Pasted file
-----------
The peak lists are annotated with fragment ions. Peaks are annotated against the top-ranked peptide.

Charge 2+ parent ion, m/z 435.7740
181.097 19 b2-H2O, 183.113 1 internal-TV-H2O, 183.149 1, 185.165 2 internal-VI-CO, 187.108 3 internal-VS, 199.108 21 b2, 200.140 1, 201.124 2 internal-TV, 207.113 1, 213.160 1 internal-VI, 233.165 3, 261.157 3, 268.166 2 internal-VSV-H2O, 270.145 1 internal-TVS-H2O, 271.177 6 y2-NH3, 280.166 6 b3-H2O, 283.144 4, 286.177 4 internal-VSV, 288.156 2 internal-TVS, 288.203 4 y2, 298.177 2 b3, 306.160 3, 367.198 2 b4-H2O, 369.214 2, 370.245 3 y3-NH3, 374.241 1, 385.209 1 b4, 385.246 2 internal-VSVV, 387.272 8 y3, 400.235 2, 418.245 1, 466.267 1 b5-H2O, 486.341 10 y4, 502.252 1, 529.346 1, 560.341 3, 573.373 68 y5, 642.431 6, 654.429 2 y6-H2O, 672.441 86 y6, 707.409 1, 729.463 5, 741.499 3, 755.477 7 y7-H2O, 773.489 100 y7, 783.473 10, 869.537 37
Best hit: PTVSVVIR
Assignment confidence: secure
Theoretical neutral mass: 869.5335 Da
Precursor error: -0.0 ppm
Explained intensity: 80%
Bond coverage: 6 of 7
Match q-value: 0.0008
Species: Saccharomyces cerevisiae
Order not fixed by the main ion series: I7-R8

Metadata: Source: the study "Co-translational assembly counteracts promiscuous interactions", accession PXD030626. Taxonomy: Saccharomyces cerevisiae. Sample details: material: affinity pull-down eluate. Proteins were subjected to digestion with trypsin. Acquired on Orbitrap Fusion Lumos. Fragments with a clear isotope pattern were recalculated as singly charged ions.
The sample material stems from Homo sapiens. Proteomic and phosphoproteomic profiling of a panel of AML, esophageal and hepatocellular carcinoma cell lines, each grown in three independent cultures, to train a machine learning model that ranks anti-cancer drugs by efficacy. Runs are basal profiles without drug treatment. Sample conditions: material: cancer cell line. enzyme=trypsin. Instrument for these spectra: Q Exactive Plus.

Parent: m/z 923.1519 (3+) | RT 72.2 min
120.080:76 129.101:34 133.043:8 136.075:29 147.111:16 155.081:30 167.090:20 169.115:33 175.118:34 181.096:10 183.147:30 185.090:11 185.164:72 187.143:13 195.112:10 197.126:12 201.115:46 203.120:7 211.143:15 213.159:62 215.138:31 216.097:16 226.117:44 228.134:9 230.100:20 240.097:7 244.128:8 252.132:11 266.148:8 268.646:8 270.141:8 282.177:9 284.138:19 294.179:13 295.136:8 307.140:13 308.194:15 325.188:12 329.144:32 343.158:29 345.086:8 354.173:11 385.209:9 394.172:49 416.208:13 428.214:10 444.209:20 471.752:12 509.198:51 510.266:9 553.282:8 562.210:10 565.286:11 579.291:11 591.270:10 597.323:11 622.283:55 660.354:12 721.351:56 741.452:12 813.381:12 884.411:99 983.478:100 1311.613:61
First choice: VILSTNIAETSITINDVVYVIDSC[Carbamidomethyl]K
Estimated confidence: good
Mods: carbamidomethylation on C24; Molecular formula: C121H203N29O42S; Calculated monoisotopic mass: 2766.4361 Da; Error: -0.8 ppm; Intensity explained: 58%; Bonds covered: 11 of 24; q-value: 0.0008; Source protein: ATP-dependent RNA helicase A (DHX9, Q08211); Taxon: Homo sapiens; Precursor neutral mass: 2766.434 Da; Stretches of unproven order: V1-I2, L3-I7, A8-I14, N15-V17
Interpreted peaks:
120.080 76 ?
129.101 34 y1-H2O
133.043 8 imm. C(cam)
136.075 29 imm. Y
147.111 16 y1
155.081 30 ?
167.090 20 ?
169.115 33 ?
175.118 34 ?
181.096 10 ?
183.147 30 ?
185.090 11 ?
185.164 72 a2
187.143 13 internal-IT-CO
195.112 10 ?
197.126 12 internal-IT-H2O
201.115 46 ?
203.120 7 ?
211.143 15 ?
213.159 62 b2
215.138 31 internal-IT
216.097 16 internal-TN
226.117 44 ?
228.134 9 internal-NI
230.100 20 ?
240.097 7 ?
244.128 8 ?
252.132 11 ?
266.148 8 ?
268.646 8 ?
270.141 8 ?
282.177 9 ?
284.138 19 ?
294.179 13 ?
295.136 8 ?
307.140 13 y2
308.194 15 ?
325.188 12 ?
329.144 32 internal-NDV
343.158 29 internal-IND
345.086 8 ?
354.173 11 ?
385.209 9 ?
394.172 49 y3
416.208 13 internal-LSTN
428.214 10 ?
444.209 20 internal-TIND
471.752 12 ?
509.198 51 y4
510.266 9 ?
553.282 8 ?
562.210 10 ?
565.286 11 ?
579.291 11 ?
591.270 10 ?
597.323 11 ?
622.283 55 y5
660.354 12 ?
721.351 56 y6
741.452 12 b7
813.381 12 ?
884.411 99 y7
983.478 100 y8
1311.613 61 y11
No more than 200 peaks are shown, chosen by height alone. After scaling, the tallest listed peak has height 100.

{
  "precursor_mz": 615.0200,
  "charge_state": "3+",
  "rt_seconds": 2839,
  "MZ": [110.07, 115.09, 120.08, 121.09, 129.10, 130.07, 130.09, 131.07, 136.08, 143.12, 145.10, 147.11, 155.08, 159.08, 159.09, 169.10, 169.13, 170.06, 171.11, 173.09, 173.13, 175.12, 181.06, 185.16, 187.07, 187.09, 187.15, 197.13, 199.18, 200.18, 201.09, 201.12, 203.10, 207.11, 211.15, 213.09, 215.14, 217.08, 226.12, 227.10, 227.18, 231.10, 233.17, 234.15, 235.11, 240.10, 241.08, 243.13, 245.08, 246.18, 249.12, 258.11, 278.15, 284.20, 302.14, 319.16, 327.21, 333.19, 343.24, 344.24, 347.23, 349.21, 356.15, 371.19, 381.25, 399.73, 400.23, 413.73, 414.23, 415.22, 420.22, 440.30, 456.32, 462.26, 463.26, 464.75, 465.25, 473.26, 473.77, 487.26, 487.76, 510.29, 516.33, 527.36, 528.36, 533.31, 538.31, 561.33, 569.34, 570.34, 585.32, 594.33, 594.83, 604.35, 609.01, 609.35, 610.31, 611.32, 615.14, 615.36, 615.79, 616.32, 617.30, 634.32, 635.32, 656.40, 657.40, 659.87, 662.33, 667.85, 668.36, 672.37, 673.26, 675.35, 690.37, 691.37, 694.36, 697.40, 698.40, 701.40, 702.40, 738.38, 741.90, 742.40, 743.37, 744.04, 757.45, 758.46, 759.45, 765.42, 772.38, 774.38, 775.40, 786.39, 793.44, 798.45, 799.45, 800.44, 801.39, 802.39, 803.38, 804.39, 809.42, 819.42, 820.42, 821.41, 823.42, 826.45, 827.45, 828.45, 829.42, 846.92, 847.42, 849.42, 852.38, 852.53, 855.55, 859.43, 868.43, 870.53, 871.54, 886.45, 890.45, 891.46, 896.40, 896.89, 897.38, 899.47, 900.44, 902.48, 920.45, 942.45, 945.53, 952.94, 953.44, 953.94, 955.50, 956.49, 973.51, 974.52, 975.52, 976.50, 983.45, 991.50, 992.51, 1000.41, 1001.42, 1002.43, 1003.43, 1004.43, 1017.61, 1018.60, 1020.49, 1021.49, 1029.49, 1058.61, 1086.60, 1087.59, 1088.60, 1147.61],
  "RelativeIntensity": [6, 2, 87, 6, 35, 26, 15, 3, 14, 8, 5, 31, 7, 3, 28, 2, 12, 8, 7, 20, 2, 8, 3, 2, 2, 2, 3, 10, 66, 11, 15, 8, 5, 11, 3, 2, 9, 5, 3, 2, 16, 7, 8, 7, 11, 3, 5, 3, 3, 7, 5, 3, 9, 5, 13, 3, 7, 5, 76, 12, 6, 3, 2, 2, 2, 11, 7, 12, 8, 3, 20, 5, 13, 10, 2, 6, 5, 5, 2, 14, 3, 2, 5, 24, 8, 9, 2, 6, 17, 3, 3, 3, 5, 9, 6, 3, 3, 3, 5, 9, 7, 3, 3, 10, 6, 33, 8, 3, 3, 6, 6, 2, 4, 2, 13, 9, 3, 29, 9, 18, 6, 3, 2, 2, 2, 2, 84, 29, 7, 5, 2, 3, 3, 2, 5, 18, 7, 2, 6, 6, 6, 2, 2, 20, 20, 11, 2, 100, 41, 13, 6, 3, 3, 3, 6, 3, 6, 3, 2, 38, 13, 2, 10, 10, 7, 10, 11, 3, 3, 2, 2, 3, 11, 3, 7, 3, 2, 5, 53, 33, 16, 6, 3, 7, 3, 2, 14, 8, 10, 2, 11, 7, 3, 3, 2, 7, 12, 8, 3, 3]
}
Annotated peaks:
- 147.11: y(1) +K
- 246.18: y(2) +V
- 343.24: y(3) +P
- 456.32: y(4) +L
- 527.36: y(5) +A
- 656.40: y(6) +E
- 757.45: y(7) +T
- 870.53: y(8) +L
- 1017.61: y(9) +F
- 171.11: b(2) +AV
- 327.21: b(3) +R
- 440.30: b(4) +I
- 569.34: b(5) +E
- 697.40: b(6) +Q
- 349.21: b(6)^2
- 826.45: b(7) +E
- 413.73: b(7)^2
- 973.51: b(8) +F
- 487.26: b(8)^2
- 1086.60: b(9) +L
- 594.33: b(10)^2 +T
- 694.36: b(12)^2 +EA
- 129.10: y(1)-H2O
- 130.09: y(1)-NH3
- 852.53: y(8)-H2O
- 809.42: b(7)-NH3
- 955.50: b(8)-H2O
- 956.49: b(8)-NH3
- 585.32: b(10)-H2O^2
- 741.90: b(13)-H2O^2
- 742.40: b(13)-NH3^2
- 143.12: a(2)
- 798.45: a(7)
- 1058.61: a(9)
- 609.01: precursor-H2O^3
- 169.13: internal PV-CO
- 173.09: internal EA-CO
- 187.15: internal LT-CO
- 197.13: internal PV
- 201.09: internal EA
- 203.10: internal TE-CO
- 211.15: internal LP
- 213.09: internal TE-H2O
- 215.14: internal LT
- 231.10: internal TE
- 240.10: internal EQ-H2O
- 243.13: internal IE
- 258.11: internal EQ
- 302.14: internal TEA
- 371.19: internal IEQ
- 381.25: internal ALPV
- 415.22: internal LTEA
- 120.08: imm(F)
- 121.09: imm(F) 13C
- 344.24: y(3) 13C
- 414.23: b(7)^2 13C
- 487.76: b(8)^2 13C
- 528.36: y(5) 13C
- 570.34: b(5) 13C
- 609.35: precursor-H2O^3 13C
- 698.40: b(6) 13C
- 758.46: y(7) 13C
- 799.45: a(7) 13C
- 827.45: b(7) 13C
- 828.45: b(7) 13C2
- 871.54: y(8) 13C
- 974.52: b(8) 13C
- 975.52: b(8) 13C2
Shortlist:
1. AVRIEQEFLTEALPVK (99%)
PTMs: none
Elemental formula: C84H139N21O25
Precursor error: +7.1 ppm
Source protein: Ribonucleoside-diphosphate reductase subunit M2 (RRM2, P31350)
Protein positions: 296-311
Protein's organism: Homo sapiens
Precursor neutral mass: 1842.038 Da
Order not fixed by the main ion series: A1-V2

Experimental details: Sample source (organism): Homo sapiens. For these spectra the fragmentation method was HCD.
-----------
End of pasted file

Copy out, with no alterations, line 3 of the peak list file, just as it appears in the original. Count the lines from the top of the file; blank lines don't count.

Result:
181.097 19 b2-H2O, 183.113 1 internal-TV-H2O, 183.149 1, 185.165 2 internal-VI-CO, 187.108 3 internal-VS, 199.108 21 b2, 200.140 1, 201.124 2 internal-TV, 207.113 1, 213.160 1 internal-VI, 233.165 3, 261.157 3, 268.166 2 internal-VSV-H2O, 270.145 1 internal-TVS-H2O, 271.177 6 y2-NH3, 280.166 6 b3-H2O, 283.144 4, 286.177 4 internal-VSV, 288.156 2 internal-TVS, 288.203 4 y2, 298.177 2 b3, 306.160 3, 367.198 2 b4-H2O, 369.214 2, 370.245 3 y3-NH3, 374.241 1, 385.209 1 b4, 385.246 2 internal-VSVV, 387.272 8 y3, 400.235 2, 418.245 1, 466.267 1 b5-H2O, 486.341 10 y4, 502.252 1, 529.346 1, 560.341 3, 573.373 68 y5, 642.431 6, 654.429 2 y6-H2O, 672.441 86 y6, 707.409 1, 729.463 5, 741.499 3, 755.477 7 y7-H2O, 773.489 100 y7, 783.473 10, 869.537 37